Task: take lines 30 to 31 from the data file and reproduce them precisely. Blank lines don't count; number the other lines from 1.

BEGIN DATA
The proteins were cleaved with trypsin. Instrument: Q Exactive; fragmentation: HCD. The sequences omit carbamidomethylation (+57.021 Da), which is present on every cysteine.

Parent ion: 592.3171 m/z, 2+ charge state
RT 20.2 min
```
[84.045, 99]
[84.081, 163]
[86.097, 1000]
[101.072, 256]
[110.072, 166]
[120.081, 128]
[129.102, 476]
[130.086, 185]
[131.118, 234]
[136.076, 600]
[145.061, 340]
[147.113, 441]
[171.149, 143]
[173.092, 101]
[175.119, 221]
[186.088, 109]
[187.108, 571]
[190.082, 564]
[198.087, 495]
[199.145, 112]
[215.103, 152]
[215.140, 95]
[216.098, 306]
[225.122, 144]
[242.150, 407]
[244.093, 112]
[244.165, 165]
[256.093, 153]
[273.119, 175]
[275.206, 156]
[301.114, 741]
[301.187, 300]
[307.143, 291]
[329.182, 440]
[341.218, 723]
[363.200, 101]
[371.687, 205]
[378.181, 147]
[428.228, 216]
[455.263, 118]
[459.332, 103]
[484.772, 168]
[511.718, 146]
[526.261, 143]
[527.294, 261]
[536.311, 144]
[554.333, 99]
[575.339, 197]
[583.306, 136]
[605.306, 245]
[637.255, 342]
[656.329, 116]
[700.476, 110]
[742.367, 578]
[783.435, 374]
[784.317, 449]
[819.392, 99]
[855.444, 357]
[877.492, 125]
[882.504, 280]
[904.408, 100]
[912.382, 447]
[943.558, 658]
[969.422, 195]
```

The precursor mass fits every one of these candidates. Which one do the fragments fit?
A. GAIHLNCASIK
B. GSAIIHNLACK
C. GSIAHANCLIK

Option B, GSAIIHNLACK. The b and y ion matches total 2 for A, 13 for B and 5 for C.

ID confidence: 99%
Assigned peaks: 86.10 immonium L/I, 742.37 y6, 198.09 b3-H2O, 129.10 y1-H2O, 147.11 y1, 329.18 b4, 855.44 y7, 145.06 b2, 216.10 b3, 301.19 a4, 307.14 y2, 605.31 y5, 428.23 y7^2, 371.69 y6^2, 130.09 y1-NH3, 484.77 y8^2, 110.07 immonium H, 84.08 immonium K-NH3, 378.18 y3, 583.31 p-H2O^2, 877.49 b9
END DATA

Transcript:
[244.093, 112]
[244.165, 165]